What is the government proposing and why has its immigration policy changed?
International students at British universities are to be allowed to stay in the UK for two years after graduating, compared with four months currently.
What is the government proposing?
Students will need to hold a tier 4 student visa and have successfully completed a degree from a trusted UK university or higher education provider with a proven track record in upholding immigration checks and other rules on studying in the UK.
There will be no limit on the number of students who can apply for the new graduate route. Those on the scheme will be able to switch to the skilled work route if they find a job that meets the skill requirement of the route.
How many international students come to the UK?
Last year, British universities educated about 460,000 international students, not including those from the EU. The government aims to increase the number to 600,000 over the next 10 years.
What was the previous policy?
Currently, graduates with bachelor’s or master’s degrees are allowed to look for work for only four months. The government’s immigration white paper proposed to extend this period to six months – so the new scheme goes further.
The current policy was introduced by the then home secretary, Theresa May, in 2012. She said the two-year post-study work visa was “too generous” and tightened the rules amid a push to meet the government’s target of reducing net migration to the tens of thousands – a goal never met by May as home secretary or prime minister. Boris Johnson scrapped the target when he became prime minister in July.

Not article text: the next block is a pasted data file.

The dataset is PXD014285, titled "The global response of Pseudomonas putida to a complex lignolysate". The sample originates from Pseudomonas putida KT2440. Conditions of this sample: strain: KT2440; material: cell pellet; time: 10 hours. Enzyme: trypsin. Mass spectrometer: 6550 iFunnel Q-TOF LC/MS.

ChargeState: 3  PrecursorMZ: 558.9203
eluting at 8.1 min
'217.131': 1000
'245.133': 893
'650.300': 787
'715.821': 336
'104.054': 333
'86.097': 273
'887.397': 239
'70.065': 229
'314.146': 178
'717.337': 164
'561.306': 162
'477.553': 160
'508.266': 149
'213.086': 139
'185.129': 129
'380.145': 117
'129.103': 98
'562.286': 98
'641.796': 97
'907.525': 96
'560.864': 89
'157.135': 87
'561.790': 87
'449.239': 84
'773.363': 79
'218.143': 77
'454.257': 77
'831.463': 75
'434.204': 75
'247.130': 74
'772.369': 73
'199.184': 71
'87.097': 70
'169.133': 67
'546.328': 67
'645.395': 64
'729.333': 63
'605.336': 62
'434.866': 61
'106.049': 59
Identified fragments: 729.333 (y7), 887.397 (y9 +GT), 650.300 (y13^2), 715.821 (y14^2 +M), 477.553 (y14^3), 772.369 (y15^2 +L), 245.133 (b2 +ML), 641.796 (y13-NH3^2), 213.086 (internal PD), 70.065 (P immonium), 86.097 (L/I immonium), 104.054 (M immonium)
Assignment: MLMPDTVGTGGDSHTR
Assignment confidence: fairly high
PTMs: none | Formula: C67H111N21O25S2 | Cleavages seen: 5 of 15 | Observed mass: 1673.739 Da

Why has the government changed the policy?
There has been a push from the business and education sectors to relax the rules for international students. This was supported in recent years by several former and current cabinet members, including the former home secretary Sajid Javid. The issue of student work visas was reportedly a regular point of contention between May and some members of her cabinet.
The new government defines its approach to post-Brexit immigration as wanting to attract the “best and brightest” with a focus on so-called skilled migration. This latest scheme fits into that narrative. Some surveys have shown that Britons are more accepting of migrants with professional qualifications, ready-made job offers and study placements and cynicism towards migrants is focused on those without firm offers and so-called low-skilled workers, as well asylum seekers and refugees.
How has the change to the policy been received?
The announcement was greeted with enthusiasm by the education sector and business, which is braced for a fall in the number of students and prospective employees from the EU when freedom of movement comes to an end after Brexit.
Alistair Jarvis, the chief executive of Universities UK, said the previous visa regime put the UK at a “competitive disadvantage” in recruiting international students.
“The introduction of a two-year post-study work visa is something Universities UK has long campaigned for and we strongly welcome this policy change, which will put us back where we belong as a first-choice study destination,” he said.
“Not only will a wide range of employers now benefit from access to talented graduates from around the world, these students hold lifelong links with the UK.”
Jasmine Whitbread, the chief executive of London First, a pro-business campaign group, said: “Universities and businesses alike will welcome this commonsense move, which will ensure that we retain global brainpower.”